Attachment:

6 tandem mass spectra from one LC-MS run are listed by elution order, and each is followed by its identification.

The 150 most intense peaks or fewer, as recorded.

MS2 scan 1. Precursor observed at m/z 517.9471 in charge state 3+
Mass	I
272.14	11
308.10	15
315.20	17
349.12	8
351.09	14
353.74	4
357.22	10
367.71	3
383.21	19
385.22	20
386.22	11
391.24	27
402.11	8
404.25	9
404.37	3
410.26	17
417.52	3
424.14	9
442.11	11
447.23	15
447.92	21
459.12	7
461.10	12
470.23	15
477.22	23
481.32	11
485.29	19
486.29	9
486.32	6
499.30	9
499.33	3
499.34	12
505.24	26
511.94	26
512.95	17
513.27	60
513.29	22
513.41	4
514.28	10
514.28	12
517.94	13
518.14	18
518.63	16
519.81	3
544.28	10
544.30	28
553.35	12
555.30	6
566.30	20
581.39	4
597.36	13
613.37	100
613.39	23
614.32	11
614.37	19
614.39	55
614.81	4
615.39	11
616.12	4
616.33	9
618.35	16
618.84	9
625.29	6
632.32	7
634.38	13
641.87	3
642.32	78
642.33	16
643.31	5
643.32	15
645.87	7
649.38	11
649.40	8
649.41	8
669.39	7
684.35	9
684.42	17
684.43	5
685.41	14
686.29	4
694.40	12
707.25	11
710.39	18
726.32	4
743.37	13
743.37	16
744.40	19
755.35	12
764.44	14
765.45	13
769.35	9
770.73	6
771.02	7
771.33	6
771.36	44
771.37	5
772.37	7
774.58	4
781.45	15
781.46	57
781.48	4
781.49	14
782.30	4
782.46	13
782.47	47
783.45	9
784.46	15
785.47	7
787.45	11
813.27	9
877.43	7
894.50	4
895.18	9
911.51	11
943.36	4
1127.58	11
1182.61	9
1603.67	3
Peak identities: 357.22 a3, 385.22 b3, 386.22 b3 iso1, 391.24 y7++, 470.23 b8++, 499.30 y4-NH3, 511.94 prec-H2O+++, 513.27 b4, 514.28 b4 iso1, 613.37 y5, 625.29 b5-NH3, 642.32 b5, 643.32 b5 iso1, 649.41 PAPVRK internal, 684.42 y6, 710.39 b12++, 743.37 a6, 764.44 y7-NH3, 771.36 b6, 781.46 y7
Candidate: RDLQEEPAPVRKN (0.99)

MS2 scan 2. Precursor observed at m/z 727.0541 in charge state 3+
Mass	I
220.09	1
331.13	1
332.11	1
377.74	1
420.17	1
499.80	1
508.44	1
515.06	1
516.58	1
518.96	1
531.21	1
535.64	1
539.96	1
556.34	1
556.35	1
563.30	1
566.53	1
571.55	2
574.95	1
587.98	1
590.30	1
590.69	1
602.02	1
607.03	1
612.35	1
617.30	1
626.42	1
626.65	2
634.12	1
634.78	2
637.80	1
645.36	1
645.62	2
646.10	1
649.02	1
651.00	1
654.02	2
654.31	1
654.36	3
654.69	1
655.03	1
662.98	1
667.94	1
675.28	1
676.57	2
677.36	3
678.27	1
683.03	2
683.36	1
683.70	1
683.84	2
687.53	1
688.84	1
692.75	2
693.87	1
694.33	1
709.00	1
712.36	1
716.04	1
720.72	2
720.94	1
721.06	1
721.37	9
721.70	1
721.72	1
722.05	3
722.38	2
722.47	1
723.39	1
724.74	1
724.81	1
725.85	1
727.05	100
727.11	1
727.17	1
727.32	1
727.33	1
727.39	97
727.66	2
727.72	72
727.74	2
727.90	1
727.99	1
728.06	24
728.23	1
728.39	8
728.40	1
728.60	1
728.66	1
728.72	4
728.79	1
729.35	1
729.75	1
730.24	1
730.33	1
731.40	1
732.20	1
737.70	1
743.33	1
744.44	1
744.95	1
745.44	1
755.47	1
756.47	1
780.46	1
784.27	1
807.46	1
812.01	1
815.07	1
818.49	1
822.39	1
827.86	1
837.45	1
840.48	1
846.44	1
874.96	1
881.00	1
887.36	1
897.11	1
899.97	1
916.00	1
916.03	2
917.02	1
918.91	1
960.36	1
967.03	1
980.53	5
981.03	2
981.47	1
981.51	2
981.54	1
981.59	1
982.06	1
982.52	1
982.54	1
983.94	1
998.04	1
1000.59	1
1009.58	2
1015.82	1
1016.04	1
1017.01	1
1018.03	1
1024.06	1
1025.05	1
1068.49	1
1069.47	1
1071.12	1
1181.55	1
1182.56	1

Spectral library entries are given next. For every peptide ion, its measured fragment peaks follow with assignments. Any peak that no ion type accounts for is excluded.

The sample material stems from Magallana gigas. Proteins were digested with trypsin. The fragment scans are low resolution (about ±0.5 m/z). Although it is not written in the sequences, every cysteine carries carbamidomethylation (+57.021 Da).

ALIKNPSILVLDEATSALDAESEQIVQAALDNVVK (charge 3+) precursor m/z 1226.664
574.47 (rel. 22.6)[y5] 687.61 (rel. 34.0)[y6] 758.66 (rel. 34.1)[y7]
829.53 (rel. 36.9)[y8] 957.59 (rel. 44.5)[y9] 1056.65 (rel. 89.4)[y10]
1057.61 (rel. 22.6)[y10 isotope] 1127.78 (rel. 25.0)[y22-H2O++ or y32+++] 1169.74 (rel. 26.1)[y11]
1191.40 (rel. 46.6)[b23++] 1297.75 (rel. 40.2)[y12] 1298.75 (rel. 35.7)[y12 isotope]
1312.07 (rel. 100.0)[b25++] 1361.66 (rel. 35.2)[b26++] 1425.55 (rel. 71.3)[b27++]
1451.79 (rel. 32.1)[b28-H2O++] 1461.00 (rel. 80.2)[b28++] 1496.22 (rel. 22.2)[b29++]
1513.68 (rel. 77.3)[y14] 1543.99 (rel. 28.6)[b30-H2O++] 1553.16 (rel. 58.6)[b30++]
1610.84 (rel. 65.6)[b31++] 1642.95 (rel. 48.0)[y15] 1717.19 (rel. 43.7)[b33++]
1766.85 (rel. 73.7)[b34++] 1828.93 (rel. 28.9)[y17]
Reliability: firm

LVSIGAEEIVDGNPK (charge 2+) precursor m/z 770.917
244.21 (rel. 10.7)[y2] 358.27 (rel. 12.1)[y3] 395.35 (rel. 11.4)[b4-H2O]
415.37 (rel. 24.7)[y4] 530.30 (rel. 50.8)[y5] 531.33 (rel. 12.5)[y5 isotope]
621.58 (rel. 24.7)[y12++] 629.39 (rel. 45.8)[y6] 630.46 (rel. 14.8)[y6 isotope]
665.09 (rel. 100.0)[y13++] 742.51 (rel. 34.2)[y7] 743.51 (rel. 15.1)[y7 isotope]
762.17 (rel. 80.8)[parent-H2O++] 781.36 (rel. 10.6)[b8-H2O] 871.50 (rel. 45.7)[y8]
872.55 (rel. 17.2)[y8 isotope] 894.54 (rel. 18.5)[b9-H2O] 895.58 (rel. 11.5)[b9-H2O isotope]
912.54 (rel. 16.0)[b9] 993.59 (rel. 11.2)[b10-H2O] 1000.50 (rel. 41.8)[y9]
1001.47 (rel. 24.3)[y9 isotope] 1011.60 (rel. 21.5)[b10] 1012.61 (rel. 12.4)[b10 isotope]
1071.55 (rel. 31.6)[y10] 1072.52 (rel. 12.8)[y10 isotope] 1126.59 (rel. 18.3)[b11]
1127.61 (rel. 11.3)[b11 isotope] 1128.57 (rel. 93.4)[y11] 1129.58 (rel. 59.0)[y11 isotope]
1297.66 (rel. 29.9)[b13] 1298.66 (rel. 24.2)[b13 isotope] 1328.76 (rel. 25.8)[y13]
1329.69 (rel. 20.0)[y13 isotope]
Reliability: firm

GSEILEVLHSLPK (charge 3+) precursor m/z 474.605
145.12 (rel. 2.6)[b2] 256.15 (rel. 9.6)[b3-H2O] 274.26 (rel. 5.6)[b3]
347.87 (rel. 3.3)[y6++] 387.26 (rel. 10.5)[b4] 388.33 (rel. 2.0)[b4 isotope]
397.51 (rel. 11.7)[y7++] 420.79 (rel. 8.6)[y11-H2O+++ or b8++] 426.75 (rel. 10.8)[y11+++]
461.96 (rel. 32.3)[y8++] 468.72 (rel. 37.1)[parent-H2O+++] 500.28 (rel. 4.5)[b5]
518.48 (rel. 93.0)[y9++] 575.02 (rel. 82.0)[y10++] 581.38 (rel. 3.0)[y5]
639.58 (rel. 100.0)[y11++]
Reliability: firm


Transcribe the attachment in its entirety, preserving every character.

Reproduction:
6 tandem mass spectra from one LC-MS run are listed by elution order, and each is followed by its identification.

The 150 most intense peaks or fewer, as recorded.

MS2 scan 1. Precursor observed at m/z 517.9471 in charge state 3+
Mass	I
272.14	11
308.10	15
315.20	17
349.12	8
351.09	14
353.74	4
357.22	10
367.71	3
383.21	19
385.22	20
386.22	11
391.24	27
402.11	8
404.25	9
404.37	3
410.26	17
417.52	3
424.14	9
442.11	11
447.23	15
447.92	21
459.12	7
461.10	12
470.23	15
477.22	23
481.32	11
485.29	19
486.29	9
486.32	6
499.30	9
499.33	3
499.34	12
505.24	26
511.94	26
512.95	17
513.27	60
513.29	22
513.41	4
514.28	10
514.28	12
517.94	13
518.14	18
518.63	16
519.81	3
544.28	10
544.30	28
553.35	12
555.30	6
566.30	20
581.39	4
597.36	13
613.37	100
613.39	23
614.32	11
614.37	19
614.39	55
614.81	4
615.39	11
616.12	4
616.33	9
618.35	16
618.84	9
625.29	6
632.32	7
634.38	13
641.87	3
642.32	78
642.33	16
643.31	5
643.32	15
645.87	7
649.38	11
649.40	8
649.41	8
669.39	7
684.35	9
684.42	17
684.43	5
685.41	14
686.29	4
694.40	12
707.25	11
710.39	18
726.32	4
743.37	13
743.37	16
744.40	19
755.35	12
764.44	14
765.45	13
769.35	9
770.73	6
771.02	7
771.33	6
771.36	44
771.37	5
772.37	7
774.58	4
781.45	15
781.46	57
781.48	4
781.49	14
782.30	4
782.46	13
782.47	47
783.45	9
784.46	15
785.47	7
787.45	11
813.27	9
877.43	7
894.50	4
895.18	9
911.51	11
943.36	4
1127.58	11
1182.61	9
1603.67	3
Peak identities: 357.22 a3, 385.22 b3, 386.22 b3 iso1, 391.24 y7++, 470.23 b8++, 499.30 y4-NH3, 511.94 prec-H2O+++, 513.27 b4, 514.28 b4 iso1, 613.37 y5, 625.29 b5-NH3, 642.32 b5, 643.32 b5 iso1, 649.41 PAPVRK internal, 684.42 y6, 710.39 b12++, 743.37 a6, 764.44 y7-NH3, 771.36 b6, 781.46 y7
Candidate: RDLQEEPAPVRKN (0.99)

MS2 scan 2. Precursor observed at m/z 727.0541 in charge state 3+
Mass	I
220.09	1
331.13	1
332.11	1
377.74	1
420.17	1
499.80	1
508.44	1
515.06	1
516.58	1
518.96	1
531.21	1
535.64	1
539.96	1
556.34	1
556.35	1
563.30	1
566.53	1
571.55	2
574.95	1
587.98	1
590.30	1
590.69	1
602.02	1
607.03	1
612.35	1
617.30	1
626.42	1
626.65	2
634.12	1
634.78	2
637.80	1
645.36	1
645.62	2
646.10	1
649.02	1
651.00	1
654.02	2
654.31	1
654.36	3
654.69	1
655.03	1
662.98	1
667.94	1
675.28	1
676.57	2
677.36	3
678.27	1
683.03	2
683.36	1
683.70	1
683.84	2
687.53	1
688.84	1
692.75	2
693.87	1
694.33	1
709.00	1
712.36	1
716.04	1
720.72	2
720.94	1
721.06	1
721.37	9
721.70	1
721.72	1
722.05	3
722.38	2
722.47	1
723.39	1
724.74	1
724.81	1
725.85	1
727.05	100
727.11	1
727.17	1
727.32	1
727.33	1
727.39	97
727.66	2
727.72	72
727.74	2
727.90	1
727.99	1
728.06	24
728.23	1
728.39	8
728.40	1
728.60	1
728.66	1
728.72	4
728.79	1
729.35	1
729.75	1
730.24	1
730.33	1
731.40	1
732.20	1
737.70	1
743.33	1
744.44	1
744.95	1
745.44	1
755.47	1
756.47	1
780.46	1
784.27	1
807.46	1
812.01	1
815.07	1
818.49	1
822.39	1
827.86	1
837.45	1
840.48	1
846.44	1
874.96	1
881.00	1
887.36	1
897.11	1
899.97	1
916.00	1
916.03	2
917.02	1
918.91	1
960.36	1
967.03	1
980.53	5
981.03	2
981.47	1
981.51	2
981.54	1
981.59	1
982.06	1
982.52	1
982.54	1
983.94	1
998.04	1
1000.59	1
1009.58	2
1015.82	1
1016.04	1
1017.01	1
1018.03	1
1024.06	1
1025.05	1
1068.49	1
1069.47	1
1071.12	1
1181.55	1
1182.56	1

Spectral library entries are given next. For every peptide ion, its measured fragment peaks follow with assignments. Any peak that no ion type accounts for is excluded.

The sample material stems from Magallana gigas. Proteins were digested with trypsin. The fragment scans are low resolution (about ±0.5 m/z). Although it is not written in the sequences, every cysteine carries carbamidomethylation (+57.021 Da).

ALIKNPSILVLDEATSALDAESEQIVQAALDNVVK (charge 3+) precursor m/z 1226.664
574.47 (rel. 22.6)[y5] 687.61 (rel. 34.0)[y6] 758.66 (rel. 34.1)[y7]
829.53 (rel. 36.9)[y8] 957.59 (rel. 44.5)[y9] 1056.65 (rel. 89.4)[y10]
1057.61 (rel. 22.6)[y10 isotope] 1127.78 (rel. 25.0)[y22-H2O++ or y32+++] 1169.74 (rel. 26.1)[y11]
1191.40 (rel. 46.6)[b23++] 1297.75 (rel. 40.2)[y12] 1298.75 (rel. 35.7)[y12 isotope]
1312.07 (rel. 100.0)[b25++] 1361.66 (rel. 35.2)[b26++] 1425.55 (rel. 71.3)[b27++]
1451.79 (rel. 32.1)[b28-H2O++] 1461.00 (rel. 80.2)[b28++] 1496.22 (rel. 22.2)[b29++]
1513.68 (rel. 77.3)[y14] 1543.99 (rel. 28.6)[b30-H2O++] 1553.16 (rel. 58.6)[b30++]
1610.84 (rel. 65.6)[b31++] 1642.95 (rel. 48.0)[y15] 1717.19 (rel. 43.7)[b33++]
1766.85 (rel. 73.7)[b34++] 1828.93 (rel. 28.9)[y17]
Reliability: firm

LVSIGAEEIVDGNPK (charge 2+) precursor m/z 770.917
244.21 (rel. 10.7)[y2] 358.27 (rel. 12.1)[y3] 395.35 (rel. 11.4)[b4-H2O]
415.37 (rel. 24.7)[y4] 530.30 (rel. 50.8)[y5] 531.33 (rel. 12.5)[y5 isotope]
621.58 (rel. 24.7)[y12++] 629.39 (rel. 45.8)[y6] 630.46 (rel. 14.8)[y6 isotope]
665.09 (rel. 100.0)[y13++] 742.51 (rel. 34.2)[y7] 743.51 (rel. 15.1)[y7 isotope]
762.17 (rel. 80.8)[parent-H2O++] 781.36 (rel. 10.6)[b8-H2O] 871.50 (rel. 45.7)[y8]
872.55 (rel. 17.2)[y8 isotope] 894.54 (rel. 18.5)[b9-H2O] 895.58 (rel. 11.5)[b9-H2O isotope]
912.54 (rel. 16.0)[b9] 993.59 (rel. 11.2)[b10-H2O] 1000.50 (rel. 41.8)[y9]
1001.47 (rel. 24.3)[y9 isotope] 1011.60 (rel. 21.5)[b10] 1012.61 (rel. 12.4)[b10 isotope]
1071.55 (rel. 31.6)[y10] 1072.52 (rel. 12.8)[y10 isotope] 1126.59 (rel. 18.3)[b11]
1127.61 (rel. 11.3)[b11 isotope] 1128.57 (rel. 93.4)[y11] 1129.58 (rel. 59.0)[y11 isotope]
1297.66 (rel. 29.9)[b13] 1298.66 (rel. 24.2)[b13 isotope] 1328.76 (rel. 25.8)[y13]
1329.69 (rel. 20.0)[y13 isotope]
Reliability: firm

GSEILEVLHSLPK (charge 3+) precursor m/z 474.605
145.12 (rel. 2.6)[b2] 256.15 (rel. 9.6)[b3-H2O] 274.26 (rel. 5.6)[b3]
347.87 (rel. 3.3)[y6++] 387.26 (rel. 10.5)[b4] 388.33 (rel. 2.0)[b4 isotope]
397.51 (rel. 11.7)[y7++] 420.79 (rel. 8.6)[y11-H2O+++ or b8++] 426.75 (rel. 10.8)[y11+++]
461.96 (rel. 32.3)[y8++] 468.72 (rel. 37.1)[parent-H2O+++] 500.28 (rel. 4.5)[b5]
518.48 (rel. 93.0)[y9++] 575.02 (rel. 82.0)[y10++] 581.38 (rel. 3.0)[y5]
639.58 (rel. 100.0)[y11++]
Reliability: firm